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According to P.W.4, he was trained as a firearm examiner at Metropolitan Forensic Science in London U.K. where he obtained his qualification/certificate in 1998. He remembered that on 2nd May 2001 a certain Detective Policewoman, by the name of Hlabana, came to his office at the Police Headquarters here in Maseru and handed in the following items for examination: exh. "1" (one 12 gauge maverick shotgun serial number MV01433D) and exh. "3" (one 12 gauge fired cartridge case). He examined exh."l" and found it to be in good working condition. He also subjected exh. "3" to a microscopic examination and found that it had been fired from exh. "1".


P.W.4 told the court that he was the one who compiled exh."B" and swore to it before the Commissioner of Oath, Mr. J.M. Sematlane. He assured the court that the report he compiled, exh. "B", consisted of only one (1) page and he was, therefore, surprised that Mr. J.M. Sematlane had written that it consisted of two (2) pages.


P.W.2, Tpr. Masimole, told the court that he too was a member of the Lesotho Mounted Police Service, stationed at Mokhotlong Police Station. On 19th April 2001 he was next to a place called Nonyan'a Mpitsa and Supreme Furnisher in Mokhotlong when he heard a gun report from the direction of Ying Yong Supermarket. He immediately rushed to that supermarket. As he did so, P.W.2 could see many other people also running towards the door of Ying Yong Supermarket. On arrival at the Supermarket, P.W.2 entered inside where he noticed a person fallen on the floor, clearly injured as there was blood coming from his belly. Whilst P.W.2 was looking at him, that person spoke and said:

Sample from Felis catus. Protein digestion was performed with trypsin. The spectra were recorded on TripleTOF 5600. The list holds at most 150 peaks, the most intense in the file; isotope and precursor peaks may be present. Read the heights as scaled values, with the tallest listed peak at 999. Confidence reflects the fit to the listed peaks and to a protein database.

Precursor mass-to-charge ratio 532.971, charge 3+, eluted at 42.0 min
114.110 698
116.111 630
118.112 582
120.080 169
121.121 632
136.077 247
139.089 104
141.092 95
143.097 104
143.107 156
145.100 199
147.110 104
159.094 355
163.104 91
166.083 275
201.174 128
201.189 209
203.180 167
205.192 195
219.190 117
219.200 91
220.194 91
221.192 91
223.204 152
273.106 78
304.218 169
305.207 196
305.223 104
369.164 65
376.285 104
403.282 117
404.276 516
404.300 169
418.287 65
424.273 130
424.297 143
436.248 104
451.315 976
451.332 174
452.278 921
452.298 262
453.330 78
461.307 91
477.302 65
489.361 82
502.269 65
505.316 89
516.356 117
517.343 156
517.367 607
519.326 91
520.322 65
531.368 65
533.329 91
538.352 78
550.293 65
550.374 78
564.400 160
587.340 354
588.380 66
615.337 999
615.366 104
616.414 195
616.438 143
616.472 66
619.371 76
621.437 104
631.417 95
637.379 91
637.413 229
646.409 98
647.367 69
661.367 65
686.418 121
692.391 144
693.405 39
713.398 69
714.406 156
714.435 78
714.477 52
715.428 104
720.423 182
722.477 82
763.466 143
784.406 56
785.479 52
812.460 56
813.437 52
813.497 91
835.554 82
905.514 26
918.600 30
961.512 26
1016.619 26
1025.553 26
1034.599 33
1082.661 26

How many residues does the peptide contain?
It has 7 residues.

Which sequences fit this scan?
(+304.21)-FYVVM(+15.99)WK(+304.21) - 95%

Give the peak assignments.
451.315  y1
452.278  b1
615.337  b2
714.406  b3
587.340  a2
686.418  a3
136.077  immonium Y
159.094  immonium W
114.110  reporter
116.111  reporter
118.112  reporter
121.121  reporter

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"can I die for one shilling worth of "koankoara (biscuit)? " He again said; "Can I be shot at for just one shilling koankoara? "


At that stage, a certain Tpr. Hlabi also came into the supermarket, followed by two police assistants namely Temane and Seeko. According to P.W.2, he, Tpr. Hlabi and the two police assistants carried the injured person to the verandah of Ying Yong Supermarket. P.W.2 and Tpr. Hlabi, thereafter, proceeded to the public road from where they found a van by which the injured person was conveyed to Mokhotlong government hospital.


Whilst the medical doctor and the nurses were attending to his injury, P.W.2 heard the injured person saying:


"Oh my God, receive my soul. "


Thereafter P.W.2 and his party left the hospital and returned to their Police Station.


P.W.3, Tpr. Tenane, testified that he was a member of the Lesotho Mounted Police Service, stationed at Mokhotlong Police Station. He told the court that at about 4:15p.m. on 19th April 2001 he was at the police station, in the company of Tpr. Ranko, when he heard a gun report from the direction of a Chinese shop, presumably Ying Yong Supermarket. Shortly, thereafter, they were joined by another policeman by the name of Seeko who came from inside the police charge office. Immediately thereafter, P.W.3 and Seeko left Tpr. Ranko and proceeded to Ying Yong Supermarket to investigate what was taking place there. On the way, they met the accused, a security man at the Supermarket, who was carrying a